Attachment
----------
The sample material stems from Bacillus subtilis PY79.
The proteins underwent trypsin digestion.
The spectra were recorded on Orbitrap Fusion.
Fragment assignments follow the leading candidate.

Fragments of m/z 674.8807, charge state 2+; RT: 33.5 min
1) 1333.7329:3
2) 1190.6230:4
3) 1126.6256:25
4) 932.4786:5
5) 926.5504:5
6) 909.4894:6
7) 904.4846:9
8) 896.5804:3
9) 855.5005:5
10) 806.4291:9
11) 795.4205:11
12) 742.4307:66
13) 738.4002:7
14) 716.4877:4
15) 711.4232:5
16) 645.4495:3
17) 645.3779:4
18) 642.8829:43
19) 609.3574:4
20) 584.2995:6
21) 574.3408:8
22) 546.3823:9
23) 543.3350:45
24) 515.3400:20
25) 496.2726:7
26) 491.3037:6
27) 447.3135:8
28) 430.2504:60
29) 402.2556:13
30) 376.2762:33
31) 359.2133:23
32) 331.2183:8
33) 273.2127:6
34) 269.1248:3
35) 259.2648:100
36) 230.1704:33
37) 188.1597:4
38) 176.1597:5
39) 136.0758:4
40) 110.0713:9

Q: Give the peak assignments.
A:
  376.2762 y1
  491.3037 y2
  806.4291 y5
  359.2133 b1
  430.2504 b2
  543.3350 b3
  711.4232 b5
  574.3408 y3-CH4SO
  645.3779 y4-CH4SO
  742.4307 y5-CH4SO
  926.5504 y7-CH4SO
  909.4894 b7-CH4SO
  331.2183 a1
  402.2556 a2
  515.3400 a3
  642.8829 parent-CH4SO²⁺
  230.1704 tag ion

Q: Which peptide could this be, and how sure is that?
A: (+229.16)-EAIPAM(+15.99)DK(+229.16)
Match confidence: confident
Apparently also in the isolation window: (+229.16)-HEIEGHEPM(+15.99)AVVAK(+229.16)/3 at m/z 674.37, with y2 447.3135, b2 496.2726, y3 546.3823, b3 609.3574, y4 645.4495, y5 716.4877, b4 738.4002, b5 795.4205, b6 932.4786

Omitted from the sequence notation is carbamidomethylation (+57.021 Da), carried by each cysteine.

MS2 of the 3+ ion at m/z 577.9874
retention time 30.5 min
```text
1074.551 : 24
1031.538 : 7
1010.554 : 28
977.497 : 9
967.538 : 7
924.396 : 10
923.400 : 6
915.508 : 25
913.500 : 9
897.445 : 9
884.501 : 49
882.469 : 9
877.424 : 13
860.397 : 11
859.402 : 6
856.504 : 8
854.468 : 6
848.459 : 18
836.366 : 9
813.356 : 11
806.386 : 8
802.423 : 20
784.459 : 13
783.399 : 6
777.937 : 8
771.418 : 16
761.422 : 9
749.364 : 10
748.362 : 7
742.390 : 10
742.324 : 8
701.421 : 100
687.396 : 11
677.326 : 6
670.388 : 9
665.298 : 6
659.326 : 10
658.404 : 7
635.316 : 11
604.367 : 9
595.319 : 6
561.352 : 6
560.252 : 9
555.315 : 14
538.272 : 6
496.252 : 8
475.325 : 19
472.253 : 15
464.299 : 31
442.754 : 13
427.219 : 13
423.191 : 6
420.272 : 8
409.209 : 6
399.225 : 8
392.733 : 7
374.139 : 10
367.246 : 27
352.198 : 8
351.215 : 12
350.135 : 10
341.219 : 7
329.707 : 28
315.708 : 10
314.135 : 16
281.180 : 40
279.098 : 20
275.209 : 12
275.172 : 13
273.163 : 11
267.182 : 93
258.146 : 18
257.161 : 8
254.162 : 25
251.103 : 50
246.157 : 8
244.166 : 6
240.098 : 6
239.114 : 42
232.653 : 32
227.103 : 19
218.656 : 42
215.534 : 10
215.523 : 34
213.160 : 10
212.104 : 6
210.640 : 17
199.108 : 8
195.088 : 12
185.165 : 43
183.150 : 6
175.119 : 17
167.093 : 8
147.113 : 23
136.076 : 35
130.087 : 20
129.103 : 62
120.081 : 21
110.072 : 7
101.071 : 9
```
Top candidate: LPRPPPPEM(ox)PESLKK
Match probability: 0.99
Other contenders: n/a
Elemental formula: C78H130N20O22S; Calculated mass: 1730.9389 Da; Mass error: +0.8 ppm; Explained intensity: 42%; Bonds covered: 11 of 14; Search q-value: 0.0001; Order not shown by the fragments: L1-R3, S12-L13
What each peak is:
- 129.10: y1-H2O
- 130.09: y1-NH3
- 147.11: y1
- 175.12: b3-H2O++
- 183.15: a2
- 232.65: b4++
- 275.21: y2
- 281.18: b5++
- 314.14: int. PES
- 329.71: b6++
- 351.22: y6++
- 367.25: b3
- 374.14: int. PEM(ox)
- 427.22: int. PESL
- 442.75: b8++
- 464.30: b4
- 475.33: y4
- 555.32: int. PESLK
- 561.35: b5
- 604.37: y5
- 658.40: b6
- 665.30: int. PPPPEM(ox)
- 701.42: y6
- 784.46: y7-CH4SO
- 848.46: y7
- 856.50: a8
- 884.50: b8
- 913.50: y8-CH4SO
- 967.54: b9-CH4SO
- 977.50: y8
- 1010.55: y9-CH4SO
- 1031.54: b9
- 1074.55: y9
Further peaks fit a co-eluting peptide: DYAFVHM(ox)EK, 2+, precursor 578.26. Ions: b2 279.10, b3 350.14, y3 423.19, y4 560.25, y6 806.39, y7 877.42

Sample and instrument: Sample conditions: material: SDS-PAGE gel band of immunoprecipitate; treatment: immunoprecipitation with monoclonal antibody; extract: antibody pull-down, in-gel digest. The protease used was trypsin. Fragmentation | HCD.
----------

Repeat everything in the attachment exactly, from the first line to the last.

The sample material stems from Bacillus subtilis PY79.
The proteins underwent trypsin digestion.
The spectra were recorded on Orbitrap Fusion.
Fragment assignments follow the leading candidate.

Fragments of m/z 674.8807, charge state 2+; RT: 33.5 min
1) 1333.7329:3
2) 1190.6230:4
3) 1126.6256:25
4) 932.4786:5
5) 926.5504:5
6) 909.4894:6
7) 904.4846:9
8) 896.5804:3
9) 855.5005:5
10) 806.4291:9
11) 795.4205:11
12) 742.4307:66
13) 738.4002:7
14) 716.4877:4
15) 711.4232:5
16) 645.4495:3
17) 645.3779:4
18) 642.8829:43
19) 609.3574:4
20) 584.2995:6
21) 574.3408:8
22) 546.3823:9
23) 543.3350:45
24) 515.3400:20
25) 496.2726:7
26) 491.3037:6
27) 447.3135:8
28) 430.2504:60
29) 402.2556:13
30) 376.2762:33
31) 359.2133:23
32) 331.2183:8
33) 273.2127:6
34) 269.1248:3
35) 259.2648:100
36) 230.1704:33
37) 188.1597:4
38) 176.1597:5
39) 136.0758:4
40) 110.0713:9

Q: Give the peak assignments.
A:
  376.2762 y1
  491.3037 y2
  806.4291 y5
  359.2133 b1
  430.2504 b2
  543.3350 b3
  711.4232 b5
  574.3408 y3-CH4SO
  645.3779 y4-CH4SO
  742.4307 y5-CH4SO
  926.5504 y7-CH4SO
  909.4894 b7-CH4SO
  331.2183 a1
  402.2556 a2
  515.3400 a3
  642.8829 parent-CH4SO²⁺
  230.1704 tag ion

Q: Which peptide could this be, and how sure is that?
A: (+229.16)-EAIPAM(+15.99)DK(+229.16)
Match confidence: confident
Apparently also in the isolation window: (+229.16)-HEIEGHEPM(+15.99)AVVAK(+229.16)/3 at m/z 674.37, with y2 447.3135, b2 496.2726, y3 546.3823, b3 609.3574, y4 645.4495, y5 716.4877, b4 738.4002, b5 795.4205, b6 932.4786

Omitted from the sequence notation is carbamidomethylation (+57.021 Da), carried by each cysteine.

MS2 of the 3+ ion at m/z 577.9874
retention time 30.5 min
```text
1074.551 : 24
1031.538 : 7
1010.554 : 28
977.497 : 9
967.538 : 7
924.396 : 10
923.400 : 6
915.508 : 25
913.500 : 9
897.445 : 9
884.501 : 49
882.469 : 9
877.424 : 13
860.397 : 11
859.402 : 6
856.504 : 8
854.468 : 6
848.459 : 18
836.366 : 9
813.356 : 11
806.386 : 8
802.423 : 20
784.459 : 13
783.399 : 6
777.937 : 8
771.418 : 16
761.422 : 9
749.364 : 10
748.362 : 7
742.390 : 10
742.324 : 8
701.421 : 100
687.396 : 11
677.326 : 6
670.388 : 9
665.298 : 6
659.326 : 10
658.404 : 7
635.316 : 11
604.367 : 9
595.319 : 6
561.352 : 6
560.252 : 9
555.315 : 14
538.272 : 6
496.252 : 8
475.325 : 19
472.253 : 15
464.299 : 31
442.754 : 13
427.219 : 13
423.191 : 6
420.272 : 8
409.209 : 6
399.225 : 8
392.733 : 7
374.139 : 10
367.246 : 27
352.198 : 8
351.215 : 12
350.135 : 10
341.219 : 7
329.707 : 28
315.708 : 10
314.135 : 16
281.180 : 40
279.098 : 20
275.209 : 12
275.172 : 13
273.163 : 11
267.182 : 93
258.146 : 18
257.161 : 8
254.162 : 25
251.103 : 50
246.157 : 8
244.166 : 6
240.098 : 6
239.114 : 42
232.653 : 32
227.103 : 19
218.656 : 42
215.534 : 10
215.523 : 34
213.160 : 10
212.104 : 6
210.640 : 17
199.108 : 8
195.088 : 12
185.165 : 43
183.150 : 6
175.119 : 17
167.093 : 8
147.113 : 23
136.076 : 35
130.087 : 20
129.103 : 62
120.081 : 21
110.072 : 7
101.071 : 9
```
Top candidate: LPRPPPPEM(ox)PESLKK
Match probability: 0.99
Other contenders: n/a
Elemental formula: C78H130N20O22S; Calculated mass: 1730.9389 Da; Mass error: +0.8 ppm; Explained intensity: 42%; Bonds covered: 11 of 14; Search q-value: 0.0001; Order not shown by the fragments: L1-R3, S12-L13
What each peak is:
- 129.10: y1-H2O
- 130.09: y1-NH3
- 147.11: y1
- 175.12: b3-H2O++
- 183.15: a2
- 232.65: b4++
- 275.21: y2
- 281.18: b5++
- 314.14: int. PES
- 329.71: b6++
- 351.22: y6++
- 367.25: b3
- 374.14: int. PEM(ox)
- 427.22: int. PESL
- 442.75: b8++
- 464.30: b4
- 475.33: y4
- 555.32: int. PESLK
- 561.35: b5
- 604.37: y5
- 658.40: b6
- 665.30: int. PPPPEM(ox)
- 701.42: y6
- 784.46: y7-CH4SO
- 848.46: y7
- 856.50: a8
- 884.50: b8
- 913.50: y8-CH4SO
- 967.54: b9-CH4SO
- 977.50: y8
- 1010.55: y9-CH4SO
- 1031.54: b9
- 1074.55: y9
Further peaks fit a co-eluting peptide: DYAFVHM(ox)EK, 2+, precursor 578.26. Ions: b2 279.10, b3 350.14, y3 423.19, y4 560.25, y6 806.39, y7 877.42

Sample and instrument: Sample conditions: material: SDS-PAGE gel band of immunoprecipitate; treatment: immunoprecipitation with monoclonal antibody; extract: antibody pull-down, in-gel digest. The protease used was trypsin. Fragmentation | HCD.